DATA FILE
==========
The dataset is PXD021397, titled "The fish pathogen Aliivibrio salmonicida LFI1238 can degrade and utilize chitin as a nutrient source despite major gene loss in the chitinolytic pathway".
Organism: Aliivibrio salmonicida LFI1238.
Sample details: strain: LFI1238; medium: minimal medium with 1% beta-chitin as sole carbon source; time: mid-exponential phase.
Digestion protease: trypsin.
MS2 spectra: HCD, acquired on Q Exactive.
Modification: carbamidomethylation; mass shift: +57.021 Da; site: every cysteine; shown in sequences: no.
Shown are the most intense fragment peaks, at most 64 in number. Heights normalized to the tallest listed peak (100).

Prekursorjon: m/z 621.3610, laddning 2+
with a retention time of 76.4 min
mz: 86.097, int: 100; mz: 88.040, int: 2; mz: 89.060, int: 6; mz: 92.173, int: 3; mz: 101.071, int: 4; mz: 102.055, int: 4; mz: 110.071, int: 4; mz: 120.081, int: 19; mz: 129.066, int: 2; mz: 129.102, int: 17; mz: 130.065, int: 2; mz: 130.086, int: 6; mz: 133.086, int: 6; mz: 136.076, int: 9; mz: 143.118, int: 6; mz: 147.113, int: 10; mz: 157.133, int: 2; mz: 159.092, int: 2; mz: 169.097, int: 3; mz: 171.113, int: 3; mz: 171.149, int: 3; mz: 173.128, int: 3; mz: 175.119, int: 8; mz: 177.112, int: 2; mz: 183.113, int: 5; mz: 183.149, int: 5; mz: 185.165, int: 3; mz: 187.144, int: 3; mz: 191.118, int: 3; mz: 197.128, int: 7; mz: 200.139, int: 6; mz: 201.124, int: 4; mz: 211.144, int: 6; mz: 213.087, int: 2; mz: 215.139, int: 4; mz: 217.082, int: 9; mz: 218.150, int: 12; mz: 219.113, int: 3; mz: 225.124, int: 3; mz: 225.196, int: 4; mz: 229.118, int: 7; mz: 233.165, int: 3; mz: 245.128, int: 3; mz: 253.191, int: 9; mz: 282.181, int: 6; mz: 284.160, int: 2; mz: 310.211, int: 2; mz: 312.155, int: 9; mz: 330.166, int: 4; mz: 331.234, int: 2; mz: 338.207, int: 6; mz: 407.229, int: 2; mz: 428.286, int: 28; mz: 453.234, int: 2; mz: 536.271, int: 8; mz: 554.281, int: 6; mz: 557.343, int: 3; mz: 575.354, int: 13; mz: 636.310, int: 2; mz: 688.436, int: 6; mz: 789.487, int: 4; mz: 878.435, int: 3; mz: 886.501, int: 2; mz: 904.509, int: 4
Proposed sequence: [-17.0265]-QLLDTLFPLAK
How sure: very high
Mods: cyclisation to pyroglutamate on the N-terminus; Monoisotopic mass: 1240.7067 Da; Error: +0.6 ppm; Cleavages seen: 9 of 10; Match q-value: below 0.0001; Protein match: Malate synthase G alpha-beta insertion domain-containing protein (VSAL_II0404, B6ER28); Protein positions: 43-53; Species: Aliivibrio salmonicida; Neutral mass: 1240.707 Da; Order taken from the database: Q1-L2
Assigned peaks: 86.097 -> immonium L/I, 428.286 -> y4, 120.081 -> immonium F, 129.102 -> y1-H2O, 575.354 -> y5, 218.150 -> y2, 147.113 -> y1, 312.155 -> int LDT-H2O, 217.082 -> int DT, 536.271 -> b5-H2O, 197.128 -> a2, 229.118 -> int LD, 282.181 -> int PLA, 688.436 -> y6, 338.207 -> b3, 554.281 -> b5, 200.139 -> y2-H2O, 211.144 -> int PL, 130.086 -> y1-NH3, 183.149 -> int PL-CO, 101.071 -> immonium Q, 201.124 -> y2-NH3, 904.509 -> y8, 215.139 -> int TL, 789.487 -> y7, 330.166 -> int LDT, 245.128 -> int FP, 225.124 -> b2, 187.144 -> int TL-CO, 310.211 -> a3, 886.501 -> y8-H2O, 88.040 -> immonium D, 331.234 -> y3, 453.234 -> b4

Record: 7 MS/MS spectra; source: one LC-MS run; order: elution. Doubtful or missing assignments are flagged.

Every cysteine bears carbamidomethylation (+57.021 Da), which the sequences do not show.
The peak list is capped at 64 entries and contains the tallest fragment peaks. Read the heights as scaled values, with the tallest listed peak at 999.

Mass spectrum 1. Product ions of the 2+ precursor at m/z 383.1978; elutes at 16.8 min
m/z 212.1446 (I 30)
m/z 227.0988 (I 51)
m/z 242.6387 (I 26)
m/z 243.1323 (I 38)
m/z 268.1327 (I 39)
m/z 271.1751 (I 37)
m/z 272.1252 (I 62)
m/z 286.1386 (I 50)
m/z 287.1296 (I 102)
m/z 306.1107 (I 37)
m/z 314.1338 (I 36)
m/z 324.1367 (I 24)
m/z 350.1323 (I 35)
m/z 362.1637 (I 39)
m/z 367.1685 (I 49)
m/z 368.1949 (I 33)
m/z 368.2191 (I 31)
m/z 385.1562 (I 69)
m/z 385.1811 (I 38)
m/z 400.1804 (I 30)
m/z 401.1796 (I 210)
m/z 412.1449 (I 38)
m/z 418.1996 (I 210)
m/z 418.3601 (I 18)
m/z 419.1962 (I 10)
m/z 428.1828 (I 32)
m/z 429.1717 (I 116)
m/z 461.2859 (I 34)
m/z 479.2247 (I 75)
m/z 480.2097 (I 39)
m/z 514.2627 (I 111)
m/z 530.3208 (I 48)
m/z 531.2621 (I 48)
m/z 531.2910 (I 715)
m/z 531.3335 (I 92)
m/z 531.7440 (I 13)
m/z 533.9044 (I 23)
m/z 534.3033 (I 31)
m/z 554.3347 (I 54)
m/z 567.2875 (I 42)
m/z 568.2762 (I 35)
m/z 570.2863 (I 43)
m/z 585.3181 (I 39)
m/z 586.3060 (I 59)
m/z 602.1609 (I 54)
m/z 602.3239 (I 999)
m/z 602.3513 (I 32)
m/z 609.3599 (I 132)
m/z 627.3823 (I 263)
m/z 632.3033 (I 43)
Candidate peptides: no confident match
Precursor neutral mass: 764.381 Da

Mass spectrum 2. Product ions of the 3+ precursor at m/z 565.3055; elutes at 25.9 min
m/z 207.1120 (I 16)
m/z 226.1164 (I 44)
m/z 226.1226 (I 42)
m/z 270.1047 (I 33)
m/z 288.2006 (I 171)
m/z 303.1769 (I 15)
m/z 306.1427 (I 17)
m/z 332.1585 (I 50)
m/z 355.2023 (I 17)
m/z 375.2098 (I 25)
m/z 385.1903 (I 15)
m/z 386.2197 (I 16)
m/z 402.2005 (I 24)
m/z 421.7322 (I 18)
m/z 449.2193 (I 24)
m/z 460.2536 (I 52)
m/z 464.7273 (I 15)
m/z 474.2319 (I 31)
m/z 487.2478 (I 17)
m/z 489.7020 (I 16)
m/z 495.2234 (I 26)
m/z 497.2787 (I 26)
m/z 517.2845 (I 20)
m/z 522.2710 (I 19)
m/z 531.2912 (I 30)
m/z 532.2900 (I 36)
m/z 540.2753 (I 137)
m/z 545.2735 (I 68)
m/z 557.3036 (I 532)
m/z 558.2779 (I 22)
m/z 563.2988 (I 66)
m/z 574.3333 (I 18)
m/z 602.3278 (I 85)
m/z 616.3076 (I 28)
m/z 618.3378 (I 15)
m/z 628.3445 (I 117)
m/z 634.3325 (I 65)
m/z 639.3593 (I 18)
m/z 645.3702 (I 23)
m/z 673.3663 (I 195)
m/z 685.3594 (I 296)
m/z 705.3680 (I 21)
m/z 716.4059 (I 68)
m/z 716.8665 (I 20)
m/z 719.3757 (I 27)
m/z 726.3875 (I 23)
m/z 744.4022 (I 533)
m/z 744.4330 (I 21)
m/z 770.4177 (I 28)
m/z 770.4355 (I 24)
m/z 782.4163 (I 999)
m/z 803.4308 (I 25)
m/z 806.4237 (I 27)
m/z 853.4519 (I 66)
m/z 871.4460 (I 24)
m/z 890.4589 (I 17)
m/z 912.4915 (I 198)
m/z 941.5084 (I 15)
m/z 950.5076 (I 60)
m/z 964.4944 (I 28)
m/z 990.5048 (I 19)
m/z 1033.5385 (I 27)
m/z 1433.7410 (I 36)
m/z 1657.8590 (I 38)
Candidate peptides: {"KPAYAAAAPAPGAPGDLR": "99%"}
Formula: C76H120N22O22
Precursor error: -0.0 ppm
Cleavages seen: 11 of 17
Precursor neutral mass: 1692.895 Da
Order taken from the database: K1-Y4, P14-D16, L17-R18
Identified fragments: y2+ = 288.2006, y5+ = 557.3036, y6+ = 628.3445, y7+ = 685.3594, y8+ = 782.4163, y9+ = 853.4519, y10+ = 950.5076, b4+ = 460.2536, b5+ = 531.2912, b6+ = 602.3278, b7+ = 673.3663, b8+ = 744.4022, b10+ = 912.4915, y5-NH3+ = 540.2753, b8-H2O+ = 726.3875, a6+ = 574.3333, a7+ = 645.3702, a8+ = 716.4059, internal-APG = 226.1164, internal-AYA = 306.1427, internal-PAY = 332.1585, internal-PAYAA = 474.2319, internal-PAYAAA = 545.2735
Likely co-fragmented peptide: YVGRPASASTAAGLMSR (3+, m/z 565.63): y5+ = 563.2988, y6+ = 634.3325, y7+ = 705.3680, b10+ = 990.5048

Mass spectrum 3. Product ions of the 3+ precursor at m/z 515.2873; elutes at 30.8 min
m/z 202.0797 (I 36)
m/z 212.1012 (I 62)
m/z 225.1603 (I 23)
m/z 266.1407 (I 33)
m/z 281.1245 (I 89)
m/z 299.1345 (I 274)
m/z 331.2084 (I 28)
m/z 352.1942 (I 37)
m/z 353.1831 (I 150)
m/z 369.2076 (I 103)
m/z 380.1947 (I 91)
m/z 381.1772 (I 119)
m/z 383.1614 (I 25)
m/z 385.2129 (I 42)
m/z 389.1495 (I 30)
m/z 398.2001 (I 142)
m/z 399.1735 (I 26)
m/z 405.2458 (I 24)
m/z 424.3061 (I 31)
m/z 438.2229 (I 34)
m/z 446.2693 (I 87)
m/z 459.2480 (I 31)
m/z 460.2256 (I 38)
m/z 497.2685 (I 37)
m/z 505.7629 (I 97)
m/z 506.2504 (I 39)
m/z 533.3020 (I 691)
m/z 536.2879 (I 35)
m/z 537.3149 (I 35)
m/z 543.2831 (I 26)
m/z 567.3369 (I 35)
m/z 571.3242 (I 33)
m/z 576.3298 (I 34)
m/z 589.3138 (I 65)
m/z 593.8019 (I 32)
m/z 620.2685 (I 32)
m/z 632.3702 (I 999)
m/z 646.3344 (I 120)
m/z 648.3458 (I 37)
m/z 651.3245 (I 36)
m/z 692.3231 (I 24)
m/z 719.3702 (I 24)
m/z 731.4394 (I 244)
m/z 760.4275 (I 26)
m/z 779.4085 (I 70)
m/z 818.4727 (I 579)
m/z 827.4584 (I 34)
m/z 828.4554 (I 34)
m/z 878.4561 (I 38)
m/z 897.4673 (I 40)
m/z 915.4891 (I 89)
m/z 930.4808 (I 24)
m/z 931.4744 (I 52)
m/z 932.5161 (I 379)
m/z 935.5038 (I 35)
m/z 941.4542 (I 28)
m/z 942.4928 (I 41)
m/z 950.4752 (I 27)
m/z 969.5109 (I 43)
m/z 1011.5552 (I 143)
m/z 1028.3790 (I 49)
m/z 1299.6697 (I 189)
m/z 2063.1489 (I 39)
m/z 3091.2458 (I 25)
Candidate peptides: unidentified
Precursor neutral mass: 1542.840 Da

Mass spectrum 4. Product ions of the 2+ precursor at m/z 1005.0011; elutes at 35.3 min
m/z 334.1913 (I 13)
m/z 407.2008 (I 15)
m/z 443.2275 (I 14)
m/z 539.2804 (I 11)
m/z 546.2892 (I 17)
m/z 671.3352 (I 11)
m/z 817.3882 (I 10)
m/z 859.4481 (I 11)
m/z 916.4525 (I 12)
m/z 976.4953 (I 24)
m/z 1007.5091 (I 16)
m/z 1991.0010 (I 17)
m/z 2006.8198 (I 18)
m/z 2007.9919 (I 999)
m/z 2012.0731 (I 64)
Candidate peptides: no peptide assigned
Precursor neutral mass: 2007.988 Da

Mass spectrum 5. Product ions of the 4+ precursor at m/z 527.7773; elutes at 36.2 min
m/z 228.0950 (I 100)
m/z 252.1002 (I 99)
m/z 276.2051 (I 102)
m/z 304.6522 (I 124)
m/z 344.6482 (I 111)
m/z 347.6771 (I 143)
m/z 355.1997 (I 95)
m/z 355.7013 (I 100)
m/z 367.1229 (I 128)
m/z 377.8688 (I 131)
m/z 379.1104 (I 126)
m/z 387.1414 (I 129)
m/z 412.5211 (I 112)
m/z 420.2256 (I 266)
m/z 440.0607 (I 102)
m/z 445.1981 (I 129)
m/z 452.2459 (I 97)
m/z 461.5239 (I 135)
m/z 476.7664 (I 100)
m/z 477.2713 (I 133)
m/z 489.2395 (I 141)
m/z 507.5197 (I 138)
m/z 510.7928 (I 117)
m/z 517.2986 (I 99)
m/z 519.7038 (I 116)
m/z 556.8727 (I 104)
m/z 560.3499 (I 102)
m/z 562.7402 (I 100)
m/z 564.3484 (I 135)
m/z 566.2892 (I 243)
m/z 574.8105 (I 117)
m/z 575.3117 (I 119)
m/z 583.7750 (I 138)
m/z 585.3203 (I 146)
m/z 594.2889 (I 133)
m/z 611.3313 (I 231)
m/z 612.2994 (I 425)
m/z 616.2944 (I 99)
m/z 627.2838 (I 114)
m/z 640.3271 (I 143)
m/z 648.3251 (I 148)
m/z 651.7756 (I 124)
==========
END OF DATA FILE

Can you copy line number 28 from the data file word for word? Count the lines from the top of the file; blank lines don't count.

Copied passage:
m/z 306.1107 (I 37)